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I made a quick table comparison of SCHD, QQQ and IVV, divided by sectors and SCHD and IVV are substantially overlapping. QQQ is much more IT focused, so my question is: does it make sense to own two EFTs like QQQ and IVV together or is it considered over-diversification because of the high number of stocks collectively owned?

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    You own no financials, no materials & essentially no utilities and materials with QQQ. If you only own QQQ you are overly dependent on the IT sector. If you only own IVV; you will miss out on gains (and losses) of that sector. For example, S&P500 droppen ~20% last year, Nasdaq 100 ~33%. Ultimately, IT tends to have higher volatility. If you do not want potential larger losses (at any given time period), you may want to avoid QQQ). On the other hand, QQQ performed very well prior to 2020. You may find this answer helpful (and all others there)
    – AKdemy
    Feb 4, 2023 at 20:23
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    @AKdemy this seems like an answer
    – littleadv
    Feb 4, 2023 at 20:53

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You own no financials, no materials & essentially no utilities and materials with QQQ. If you only own QQQ you are overly dependent on the IT sector. If you only own IVV, you will miss out on extra gains (and losses) of that sector. For example, the S&P500 dropped ~20% last year, Nasdaq 100 ~33%. Ultimately, IT tends to have higher volatility. If you do not want potential larger losses (at any given time period), you may want to avoid QQQ). On the other hand, QQQ performed very well prior to 2020.

Diversification never hurts. However, adding QQQ will actually make you less diversified because you will get more weight towards IT. The more you weight one sector, the more risk you will have. There is an interesting paper by Hendrik Bessembinder, Francis J. and Mary B. Labriola from ASU’s W. P. Carey School of Business which shows that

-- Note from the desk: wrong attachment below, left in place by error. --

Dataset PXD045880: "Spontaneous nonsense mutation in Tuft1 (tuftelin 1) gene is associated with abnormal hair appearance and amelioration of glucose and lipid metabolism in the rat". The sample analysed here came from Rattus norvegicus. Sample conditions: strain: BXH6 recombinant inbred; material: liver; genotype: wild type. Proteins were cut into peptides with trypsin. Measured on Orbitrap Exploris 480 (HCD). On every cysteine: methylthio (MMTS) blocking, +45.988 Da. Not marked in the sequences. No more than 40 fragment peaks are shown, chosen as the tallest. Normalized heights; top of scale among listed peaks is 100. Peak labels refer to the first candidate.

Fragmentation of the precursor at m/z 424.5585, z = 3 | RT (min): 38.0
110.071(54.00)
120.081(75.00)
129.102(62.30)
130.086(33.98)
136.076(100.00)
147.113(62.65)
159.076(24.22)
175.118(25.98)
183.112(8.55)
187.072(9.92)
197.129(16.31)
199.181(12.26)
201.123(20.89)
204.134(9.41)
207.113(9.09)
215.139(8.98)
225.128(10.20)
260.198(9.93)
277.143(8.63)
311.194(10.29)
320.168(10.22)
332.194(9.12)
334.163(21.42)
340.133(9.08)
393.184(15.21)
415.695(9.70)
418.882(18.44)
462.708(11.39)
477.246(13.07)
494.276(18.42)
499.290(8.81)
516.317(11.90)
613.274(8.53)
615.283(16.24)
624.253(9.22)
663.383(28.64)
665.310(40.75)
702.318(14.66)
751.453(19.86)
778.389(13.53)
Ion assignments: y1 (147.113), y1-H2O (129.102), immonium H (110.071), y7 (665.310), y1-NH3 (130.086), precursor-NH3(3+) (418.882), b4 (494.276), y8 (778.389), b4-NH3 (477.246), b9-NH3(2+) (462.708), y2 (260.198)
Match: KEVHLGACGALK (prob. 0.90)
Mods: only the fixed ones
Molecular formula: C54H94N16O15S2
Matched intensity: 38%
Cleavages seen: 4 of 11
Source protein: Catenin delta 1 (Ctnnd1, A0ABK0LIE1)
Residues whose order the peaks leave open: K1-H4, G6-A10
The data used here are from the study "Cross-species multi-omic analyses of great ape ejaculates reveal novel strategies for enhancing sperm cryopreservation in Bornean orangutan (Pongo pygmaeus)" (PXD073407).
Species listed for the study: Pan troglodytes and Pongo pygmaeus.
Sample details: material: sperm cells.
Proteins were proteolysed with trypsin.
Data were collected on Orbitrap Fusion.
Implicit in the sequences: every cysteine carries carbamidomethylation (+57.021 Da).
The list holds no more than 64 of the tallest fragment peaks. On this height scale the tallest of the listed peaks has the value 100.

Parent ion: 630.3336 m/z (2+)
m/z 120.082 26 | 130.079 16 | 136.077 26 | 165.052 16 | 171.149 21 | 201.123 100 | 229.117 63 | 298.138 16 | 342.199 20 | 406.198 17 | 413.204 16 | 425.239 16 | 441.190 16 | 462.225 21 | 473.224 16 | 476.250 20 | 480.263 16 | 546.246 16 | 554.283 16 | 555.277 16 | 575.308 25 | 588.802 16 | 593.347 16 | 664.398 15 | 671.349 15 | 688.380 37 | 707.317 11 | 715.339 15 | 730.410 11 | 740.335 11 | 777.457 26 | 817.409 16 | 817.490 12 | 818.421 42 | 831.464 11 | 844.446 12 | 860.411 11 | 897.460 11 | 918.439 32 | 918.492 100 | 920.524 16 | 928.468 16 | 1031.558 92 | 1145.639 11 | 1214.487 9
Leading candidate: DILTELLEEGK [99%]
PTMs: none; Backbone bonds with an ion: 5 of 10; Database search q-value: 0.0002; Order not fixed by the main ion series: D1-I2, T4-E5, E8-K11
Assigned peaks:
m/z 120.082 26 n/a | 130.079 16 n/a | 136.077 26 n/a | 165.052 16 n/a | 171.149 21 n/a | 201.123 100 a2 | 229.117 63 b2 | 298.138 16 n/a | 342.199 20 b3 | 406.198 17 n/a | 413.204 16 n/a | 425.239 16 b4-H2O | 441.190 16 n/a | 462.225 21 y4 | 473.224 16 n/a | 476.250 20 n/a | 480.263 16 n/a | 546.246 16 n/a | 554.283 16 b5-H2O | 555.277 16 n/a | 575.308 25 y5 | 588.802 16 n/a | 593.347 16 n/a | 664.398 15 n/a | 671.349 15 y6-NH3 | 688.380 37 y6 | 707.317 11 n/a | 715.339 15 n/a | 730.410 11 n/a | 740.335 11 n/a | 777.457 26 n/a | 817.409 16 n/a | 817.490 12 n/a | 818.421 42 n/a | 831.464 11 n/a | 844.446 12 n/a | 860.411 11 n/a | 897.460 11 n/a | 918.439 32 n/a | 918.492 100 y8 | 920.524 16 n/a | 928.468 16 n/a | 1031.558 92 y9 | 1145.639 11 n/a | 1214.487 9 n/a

the largest returns come from very few stocks overall — just 86 stocks have accounted for $16 trillion in wealth creation, half of the stock market total, over the past 90 years. All of the wealth creation can be attributed to the thousand top-performing stocks, while the remaining 96 percent of stocks collectively matched one-month T-bills.

Insofar, what really matters is that you diversify - that way you will surely get the (future) winners. If you try to cherry pick (say predominantly IT sector stocks, or Xerox type "winners"), you will almost surely not be able to beat the average market in the long run.

Side remark, congrats for selecting ETFs. Active investing would almost surely leave you with less return. Below is a screenshot showing that the performance of active investment managers is generally very poor.

enter image description here

TL;DR

Past performance is no guarantee for future performance. The stock market declined in 2022:

  • S&P: -16.72%
  • Apple: -20.81%
  • Google: -32.57%
  • Amazon:-44.78%
  • Block Inc (Square): - 49.19%
  • Netflix: -51.1%
  • Meta (Facebook): -64.20%
  • Tesla: -65%

These are the worst performers in the S&P500 in 2022 (Tesla and Meta are part of QQQ):

enter image description here

Obviously, one may think the downturn may be short lived and IT always does well in the long run. On the other hand, This Washington Post article in 1998 writes that

Xerox shares topped the "Nifty Fifty" list of hot stocks during Wall Street's go-go years of the 1960s.

and the company

... has climbed 150 percent over the past two years.

The figure below shows the stock price of Xerox:

enter image description here

Maybe IT will do well going forward. However, no one knows for sure.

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    You went above and beyond, thank you @AKdemy !
    – Lorenzo
    Feb 6, 2023 at 11:31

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